This study reports on impacts of illegal trade in owl monkeys (Aotus nancymaae, A. vociferans) for the biomedical research market in the Colombian-Peruvian Amazonian border. Through freedom of information requests and interviews with hunters we found that 912 owl monkeys, including A. nancymaae captured in Peru, were trapped over a 3-month period in 2012 to supply a malaria research facility based in Leticia, Colombia, which had trapping permits for the use of only 800 A. vociferans annually yet experimentation took place using A. nancymaae. High levels of extraction in Peru have had population-level impacts with significantly lower densities of Aotus spp. (3-24 individuals/km(2)) compared to Colombian sites with low hunting pressure (26-44 individuals/km(2)). Post-experimental release of this species in Colombian territory has created a new distribution whose status and impacts on resident populations of A. vociferans remain unknown. The trapping method has also had environmental impact, with loss of over 65,000 trees (including sleeping sites), annually. As Aotus species are registered under the Convention of International Trade in Endangered Species of Wild Fauna and Flora (CITES) Appendix II, international trade requires official permission and evidence that extraction does not impact wild populations. However, no official records exist and CITES legislation has failed, due principally to a lack of appropriate monitoring by national authorities responsible for compliance. Of further concern is that we had previously documented and reported the illegal trade to the appropriate governmental authorities yet still no action was taken-as demonstrated by the continuing trade in 2013. Enforcement eventually occurred when a non-governmental organization initiated legal action against organizations responsible. A successful second instance ruling by the Colombian State's Council in 2013 revoked trapping permits. Using the trade in owl monkeys as a case study we consider

  7. Atomic evidence that modification of H-bonds established with amino acids critical for host-cell binding induces sterile immunity against malaria

    Energy Technology Data Exchange (ETDEWEB)

    Patarroyo, Manuel E., E-mail: mepatarr@mail.com [Fundacion Instituto de Inmunologia de Colombia (FIDIC), Bogota (Colombia); Universidad Nacional de Colombia, Bogota (Colombia); Cifuentes, Gladys [Fundacion Instituto de Inmunologia de Colombia (FIDIC), Bogota (Colombia); Universidad del Rosario, Bogota (Colombia); Pirajan, Camilo; Moreno-Vranich, Armando [Fundacion Instituto de Inmunologia de Colombia (FIDIC), Bogota (Colombia); Vanegas, Magnolia [Fundacion Instituto de Inmunologia de Colombia (FIDIC), Bogota (Colombia); Universidad Nacional de Colombia, Bogota (Colombia); Universidad del Rosario, Bogota (Colombia)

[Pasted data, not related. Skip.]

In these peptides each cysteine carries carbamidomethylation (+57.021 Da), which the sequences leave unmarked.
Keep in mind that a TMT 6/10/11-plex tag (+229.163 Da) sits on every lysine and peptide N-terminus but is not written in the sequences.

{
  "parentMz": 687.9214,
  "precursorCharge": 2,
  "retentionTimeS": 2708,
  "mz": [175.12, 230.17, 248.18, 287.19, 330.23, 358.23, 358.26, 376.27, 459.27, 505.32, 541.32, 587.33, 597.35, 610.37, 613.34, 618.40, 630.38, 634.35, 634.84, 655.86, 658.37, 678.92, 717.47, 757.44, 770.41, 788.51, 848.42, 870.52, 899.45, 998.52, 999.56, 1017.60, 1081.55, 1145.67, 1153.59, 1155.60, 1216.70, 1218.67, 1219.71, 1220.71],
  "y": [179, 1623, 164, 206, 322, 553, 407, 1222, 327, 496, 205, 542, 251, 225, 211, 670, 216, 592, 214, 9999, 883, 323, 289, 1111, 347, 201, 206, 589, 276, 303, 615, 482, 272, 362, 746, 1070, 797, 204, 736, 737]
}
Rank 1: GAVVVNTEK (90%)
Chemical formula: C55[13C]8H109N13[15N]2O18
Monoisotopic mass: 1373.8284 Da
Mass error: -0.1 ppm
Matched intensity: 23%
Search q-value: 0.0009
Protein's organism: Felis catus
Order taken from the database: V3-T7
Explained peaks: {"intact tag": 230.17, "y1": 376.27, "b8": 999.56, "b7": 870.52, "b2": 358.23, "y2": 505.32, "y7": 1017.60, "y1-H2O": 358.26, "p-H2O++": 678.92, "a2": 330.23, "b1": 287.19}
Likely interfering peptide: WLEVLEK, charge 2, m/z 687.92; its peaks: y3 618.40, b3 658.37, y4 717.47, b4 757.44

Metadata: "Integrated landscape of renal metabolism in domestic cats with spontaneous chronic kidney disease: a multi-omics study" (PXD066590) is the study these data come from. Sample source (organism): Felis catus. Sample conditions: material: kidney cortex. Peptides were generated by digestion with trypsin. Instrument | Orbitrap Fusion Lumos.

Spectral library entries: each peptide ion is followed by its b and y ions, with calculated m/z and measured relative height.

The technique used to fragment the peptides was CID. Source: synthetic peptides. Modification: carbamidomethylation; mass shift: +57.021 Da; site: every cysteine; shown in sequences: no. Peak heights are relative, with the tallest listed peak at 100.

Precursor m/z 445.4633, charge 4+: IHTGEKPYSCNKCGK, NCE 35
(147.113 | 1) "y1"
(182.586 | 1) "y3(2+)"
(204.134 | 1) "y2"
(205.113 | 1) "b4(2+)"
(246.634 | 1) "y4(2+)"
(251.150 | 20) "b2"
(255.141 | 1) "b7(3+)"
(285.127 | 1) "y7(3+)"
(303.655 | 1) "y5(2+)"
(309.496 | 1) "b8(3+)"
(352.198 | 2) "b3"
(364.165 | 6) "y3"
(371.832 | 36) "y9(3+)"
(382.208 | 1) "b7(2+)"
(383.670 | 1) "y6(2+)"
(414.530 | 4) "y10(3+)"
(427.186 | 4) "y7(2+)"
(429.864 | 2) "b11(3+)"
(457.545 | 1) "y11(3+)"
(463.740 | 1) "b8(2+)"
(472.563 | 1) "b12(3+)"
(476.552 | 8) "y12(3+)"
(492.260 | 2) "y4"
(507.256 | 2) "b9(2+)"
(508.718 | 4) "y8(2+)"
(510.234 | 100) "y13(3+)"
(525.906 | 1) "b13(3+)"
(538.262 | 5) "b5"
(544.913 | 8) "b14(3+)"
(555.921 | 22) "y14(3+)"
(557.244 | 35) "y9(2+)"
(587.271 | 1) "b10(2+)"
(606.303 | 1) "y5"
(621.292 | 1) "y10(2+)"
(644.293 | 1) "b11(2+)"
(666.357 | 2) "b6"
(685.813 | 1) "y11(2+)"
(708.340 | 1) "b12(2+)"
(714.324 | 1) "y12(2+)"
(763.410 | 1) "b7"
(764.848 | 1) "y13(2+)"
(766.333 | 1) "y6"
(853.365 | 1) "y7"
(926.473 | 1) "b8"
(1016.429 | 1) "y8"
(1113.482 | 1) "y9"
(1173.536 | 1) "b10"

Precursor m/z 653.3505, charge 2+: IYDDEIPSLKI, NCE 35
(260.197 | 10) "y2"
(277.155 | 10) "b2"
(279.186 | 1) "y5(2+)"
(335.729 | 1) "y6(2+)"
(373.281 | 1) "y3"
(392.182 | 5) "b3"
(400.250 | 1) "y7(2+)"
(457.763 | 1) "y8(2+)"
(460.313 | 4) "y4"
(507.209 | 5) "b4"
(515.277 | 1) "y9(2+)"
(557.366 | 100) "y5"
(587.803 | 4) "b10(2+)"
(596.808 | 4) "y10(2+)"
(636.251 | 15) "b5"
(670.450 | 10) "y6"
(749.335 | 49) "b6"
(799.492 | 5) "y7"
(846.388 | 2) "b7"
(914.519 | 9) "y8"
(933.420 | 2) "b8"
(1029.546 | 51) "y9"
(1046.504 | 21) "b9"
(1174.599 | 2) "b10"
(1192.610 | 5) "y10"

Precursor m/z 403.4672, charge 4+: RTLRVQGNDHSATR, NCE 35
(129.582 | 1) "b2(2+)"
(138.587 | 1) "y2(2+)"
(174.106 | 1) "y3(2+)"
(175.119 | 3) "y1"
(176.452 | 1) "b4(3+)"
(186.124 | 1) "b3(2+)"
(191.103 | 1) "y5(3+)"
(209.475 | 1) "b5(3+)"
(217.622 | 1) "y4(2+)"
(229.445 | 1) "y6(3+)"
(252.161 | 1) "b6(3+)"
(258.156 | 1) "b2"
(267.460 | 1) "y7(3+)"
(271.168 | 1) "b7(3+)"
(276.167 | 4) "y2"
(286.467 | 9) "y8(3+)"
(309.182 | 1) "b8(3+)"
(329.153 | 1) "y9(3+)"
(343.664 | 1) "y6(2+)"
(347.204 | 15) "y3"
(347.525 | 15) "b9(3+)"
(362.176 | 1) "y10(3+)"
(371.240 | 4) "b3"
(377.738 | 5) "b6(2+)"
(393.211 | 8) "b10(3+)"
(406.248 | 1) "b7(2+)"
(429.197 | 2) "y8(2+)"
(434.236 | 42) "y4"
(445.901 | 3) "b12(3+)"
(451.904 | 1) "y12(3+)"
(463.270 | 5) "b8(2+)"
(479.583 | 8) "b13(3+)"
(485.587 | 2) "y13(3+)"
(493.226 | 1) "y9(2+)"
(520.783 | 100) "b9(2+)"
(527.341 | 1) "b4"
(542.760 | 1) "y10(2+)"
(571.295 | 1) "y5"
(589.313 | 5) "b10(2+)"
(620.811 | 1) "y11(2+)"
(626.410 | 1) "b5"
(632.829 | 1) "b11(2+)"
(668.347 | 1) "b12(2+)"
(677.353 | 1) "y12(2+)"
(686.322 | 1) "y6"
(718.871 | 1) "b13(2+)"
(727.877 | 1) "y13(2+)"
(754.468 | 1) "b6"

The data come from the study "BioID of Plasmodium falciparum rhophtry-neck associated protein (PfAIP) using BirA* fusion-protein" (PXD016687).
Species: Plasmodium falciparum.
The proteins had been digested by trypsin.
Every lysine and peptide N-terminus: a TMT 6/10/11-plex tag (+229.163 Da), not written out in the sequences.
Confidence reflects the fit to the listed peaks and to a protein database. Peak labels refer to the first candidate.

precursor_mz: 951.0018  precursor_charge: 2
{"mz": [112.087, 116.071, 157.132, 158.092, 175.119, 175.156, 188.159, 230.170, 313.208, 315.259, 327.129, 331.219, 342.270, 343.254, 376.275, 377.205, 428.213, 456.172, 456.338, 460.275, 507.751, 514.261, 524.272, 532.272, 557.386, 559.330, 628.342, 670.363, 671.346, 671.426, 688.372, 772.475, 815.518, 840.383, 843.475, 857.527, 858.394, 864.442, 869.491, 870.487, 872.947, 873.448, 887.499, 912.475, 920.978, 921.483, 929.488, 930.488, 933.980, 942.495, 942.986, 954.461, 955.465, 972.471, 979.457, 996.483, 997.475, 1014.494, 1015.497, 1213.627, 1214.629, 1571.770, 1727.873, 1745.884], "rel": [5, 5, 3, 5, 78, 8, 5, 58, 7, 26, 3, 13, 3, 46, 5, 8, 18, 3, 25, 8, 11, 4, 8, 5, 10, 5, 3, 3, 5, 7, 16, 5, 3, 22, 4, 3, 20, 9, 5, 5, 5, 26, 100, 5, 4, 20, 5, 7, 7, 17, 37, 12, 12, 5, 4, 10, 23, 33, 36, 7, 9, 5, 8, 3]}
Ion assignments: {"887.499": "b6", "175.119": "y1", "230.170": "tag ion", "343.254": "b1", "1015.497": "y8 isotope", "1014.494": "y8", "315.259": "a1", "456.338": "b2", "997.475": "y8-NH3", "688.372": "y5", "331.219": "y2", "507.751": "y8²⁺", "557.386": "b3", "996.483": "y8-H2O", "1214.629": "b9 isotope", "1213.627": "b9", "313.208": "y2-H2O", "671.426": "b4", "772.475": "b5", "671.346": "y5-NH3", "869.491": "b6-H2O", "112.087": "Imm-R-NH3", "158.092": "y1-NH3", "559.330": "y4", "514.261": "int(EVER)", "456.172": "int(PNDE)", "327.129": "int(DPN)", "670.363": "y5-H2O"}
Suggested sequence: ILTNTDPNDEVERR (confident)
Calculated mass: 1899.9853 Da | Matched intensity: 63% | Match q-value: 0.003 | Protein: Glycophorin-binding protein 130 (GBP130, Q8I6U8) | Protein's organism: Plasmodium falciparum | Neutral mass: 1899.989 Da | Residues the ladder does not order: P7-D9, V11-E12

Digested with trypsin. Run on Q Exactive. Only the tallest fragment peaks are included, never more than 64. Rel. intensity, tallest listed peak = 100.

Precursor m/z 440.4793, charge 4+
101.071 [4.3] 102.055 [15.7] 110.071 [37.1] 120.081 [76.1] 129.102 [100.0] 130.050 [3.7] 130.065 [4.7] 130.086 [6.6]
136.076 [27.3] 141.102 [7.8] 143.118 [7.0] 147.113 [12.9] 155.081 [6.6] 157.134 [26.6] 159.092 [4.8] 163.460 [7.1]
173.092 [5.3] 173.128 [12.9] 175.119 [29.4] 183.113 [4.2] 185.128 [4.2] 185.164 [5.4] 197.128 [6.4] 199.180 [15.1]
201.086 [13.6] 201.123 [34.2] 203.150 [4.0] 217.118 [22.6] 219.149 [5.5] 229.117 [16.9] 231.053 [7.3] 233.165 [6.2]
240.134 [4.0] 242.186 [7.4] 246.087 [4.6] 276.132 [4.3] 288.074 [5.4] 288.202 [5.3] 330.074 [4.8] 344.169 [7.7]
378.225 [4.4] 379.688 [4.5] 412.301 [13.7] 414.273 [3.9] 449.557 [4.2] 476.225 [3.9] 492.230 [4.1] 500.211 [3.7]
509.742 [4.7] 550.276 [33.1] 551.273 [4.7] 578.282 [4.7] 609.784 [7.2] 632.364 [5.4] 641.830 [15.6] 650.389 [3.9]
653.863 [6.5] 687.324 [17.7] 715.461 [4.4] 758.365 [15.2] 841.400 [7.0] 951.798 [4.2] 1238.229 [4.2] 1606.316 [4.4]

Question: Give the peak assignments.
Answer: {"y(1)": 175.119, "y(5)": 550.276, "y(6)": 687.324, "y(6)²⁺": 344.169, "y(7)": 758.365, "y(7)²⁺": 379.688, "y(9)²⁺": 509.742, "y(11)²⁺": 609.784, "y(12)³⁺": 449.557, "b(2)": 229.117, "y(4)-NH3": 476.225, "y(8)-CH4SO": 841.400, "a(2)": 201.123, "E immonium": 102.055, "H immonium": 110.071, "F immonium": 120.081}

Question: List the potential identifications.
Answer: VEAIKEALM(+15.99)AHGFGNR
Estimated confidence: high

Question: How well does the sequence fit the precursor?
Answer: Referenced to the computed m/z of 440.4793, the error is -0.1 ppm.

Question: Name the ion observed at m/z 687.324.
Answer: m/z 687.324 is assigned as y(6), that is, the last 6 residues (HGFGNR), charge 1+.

2010-04-09

    Based on the 3D X-ray crystallographic structures of relevant proteins of the malaria parasite involved in invasion to host cells and 3D NMR structures of High Activity Binding Peptides (HABPs) and their respective analogues, it was found that HABPs are rendered into highly immunogenic and sterile immunity inducers in the Aotus experimental model by modifying those amino acids that establish H-bonds with other HABPs or binding to host's cells. This finding adds striking and novel physicochemical principles, at the atomic level, for a logical and rational vaccine development methodology against infectious disease, among them malaria.

  8. Synteny of human chromosomes 14 and 15 in the platyrrhines (Primates, Platyrrhini)

    Science.gov (United States)

    2009-01-01

    In order to study the intra- and interspecific variability of the 14/15 association in Platyrrhini, we analyzed 15 species from 13 genera, including species that had not been described yet. The DNA libraries of human chromosomes 14 and 15 were hybridized to metaphases of Alouatta guariba clamitans, A. caraya, A. sara, Ateles paniscus chamek, Lagothrix lagothricha, Brachyteles arachnoides, Saguinus midas midas, Leontopithecus chrysomelas, Callimico goeldii, Callithrix sp., Cebus apella, Aotus nigriceps, Cacajao melanocephalus,Chiropotes satanas and Callicebus caligatus. The 14/15 hybridization pattern was present in 13 species, but not in Alouatta sara that showed a 14/15/14 pattern and Aotus nigriceps that showed a 15/14/15/14 pattern. In the majority of the species, the HSA 14 homologue retained synteny for the entire chromosome, whereas the HSA 15 homologue displayed fragmented segments. Within primates, the New World monkeys represent the taxon with the highest variability in chromosome number (2n = 16 to 62). The presence of the HSA 14/15 association in all species and subspecies studied herein confirms that this association is the ancestral condition for platyrrhines and that this association has been retained in most platyrrhines, despite the occurrence of extensive inter- and intrachromosomal rearrangements in this infraorder of Primates. PMID:21637455

  9. Protection of aouts monkeys after immunization with recombinant antigens of Plasmodium falciparum

    Directory of Open Access Journals (Sweden)

    Burhard Enders

    1992-01-01